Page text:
Developing Your Prophetic Gifting by Graham Cooke is the best, most balanced guide to prophecy and the development of the gift in individuals and the local church I have read to date.  It’s hard to single out any one aspect but I especially appreciated discussions around the prophet working with the pastor and teacher, the evangelist and apostle to build up the body and bring glory to Christ.

The book provides ample encouragement and guidance for individuals seeking to develop their gifting, and an extremely practical set of guidelines and suggestions for churches wishing to create an environment for God’s voice to be heard in this way.  Conversely, much damage has been done by misuse or mishandling of prophecy; Cooke sounds a warning (in love) for those situations where ‘prophetic’ ministries are being exercised in an unaccountable and uncontrolled manner.  We should not treat prophecies with contempt, but we should also test everything (1 Thess 5:20-21)

One very minor point is that it’s written with a US target audience in mind, and as a result some of the narrative was longer than necessary in an attempt to contextualise some of the anecdotes.  That said, I heartily recommend this book to anyone who wishes to grow in this area – it’s without doubt one of the most significant books I have read this year.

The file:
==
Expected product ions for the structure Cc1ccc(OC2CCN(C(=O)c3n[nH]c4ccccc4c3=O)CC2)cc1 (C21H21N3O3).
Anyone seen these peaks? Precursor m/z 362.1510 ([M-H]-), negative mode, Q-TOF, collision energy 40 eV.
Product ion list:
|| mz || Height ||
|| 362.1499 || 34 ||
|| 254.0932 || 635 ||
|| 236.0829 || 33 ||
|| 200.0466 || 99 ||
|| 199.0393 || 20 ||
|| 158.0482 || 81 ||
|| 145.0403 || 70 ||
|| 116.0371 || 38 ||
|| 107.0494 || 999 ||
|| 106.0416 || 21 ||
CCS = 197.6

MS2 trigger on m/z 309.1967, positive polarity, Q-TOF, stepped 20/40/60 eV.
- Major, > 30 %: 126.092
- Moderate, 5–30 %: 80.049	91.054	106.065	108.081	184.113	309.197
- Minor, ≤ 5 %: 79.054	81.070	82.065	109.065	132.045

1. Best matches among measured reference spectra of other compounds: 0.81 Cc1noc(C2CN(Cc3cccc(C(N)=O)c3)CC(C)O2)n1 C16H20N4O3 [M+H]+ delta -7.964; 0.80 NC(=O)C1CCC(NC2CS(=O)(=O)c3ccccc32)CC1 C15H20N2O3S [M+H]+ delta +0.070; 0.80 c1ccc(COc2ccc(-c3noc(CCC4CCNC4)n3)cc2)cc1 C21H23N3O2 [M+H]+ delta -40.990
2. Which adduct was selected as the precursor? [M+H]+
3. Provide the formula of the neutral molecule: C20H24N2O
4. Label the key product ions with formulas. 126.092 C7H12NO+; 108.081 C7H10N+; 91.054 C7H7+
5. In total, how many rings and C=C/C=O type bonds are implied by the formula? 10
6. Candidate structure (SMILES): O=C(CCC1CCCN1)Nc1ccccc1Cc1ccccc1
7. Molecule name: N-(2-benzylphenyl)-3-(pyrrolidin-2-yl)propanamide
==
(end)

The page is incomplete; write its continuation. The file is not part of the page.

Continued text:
Married to the amazing Sarah and raising Jakey, Daniel, Amelia, Josh & Jonah in our blended family. Passionate for Jesus, social work & sport.

0 thoughts on “Books I have read: Tactics by Gregory Koukl”

  1. Steven:

    I’m not sure what answer he would give, but there’s a lot of content from Greg available online. Free podcasts on iTunes, a blog on and the STR group on facebook. I would try and ask him directly on either facebook or the STR blog.


    1. Hi Steven, I’m away at the moment, but when I get back I’ll flick through my copy and see if I can find my copy of the manuscript and give my thoughts.

      In one sense though, I don’t think you can ever directly answer that question. I think what Greg provides is a way to not be trapped into that issue, which some people, especially as teenagers use as an excuse to believe rather than as a genuine debate. I’m not here to defend Greg’s book, I’ve never met the man, nor read any of his other books, but I’m not sure that was his intention.

  2. You mean teenagers use as an excuse not to believe in a god who loves them the fact that this god passes by on the other side while Christians are being murdered?

    I thought teenagers were dumb, but that is dumb even by their standards.

Leave a Reply

Your email address will not be published. Required fields are marked *

This site uses Akismet to reduce spam. Learn how your comment data is processed.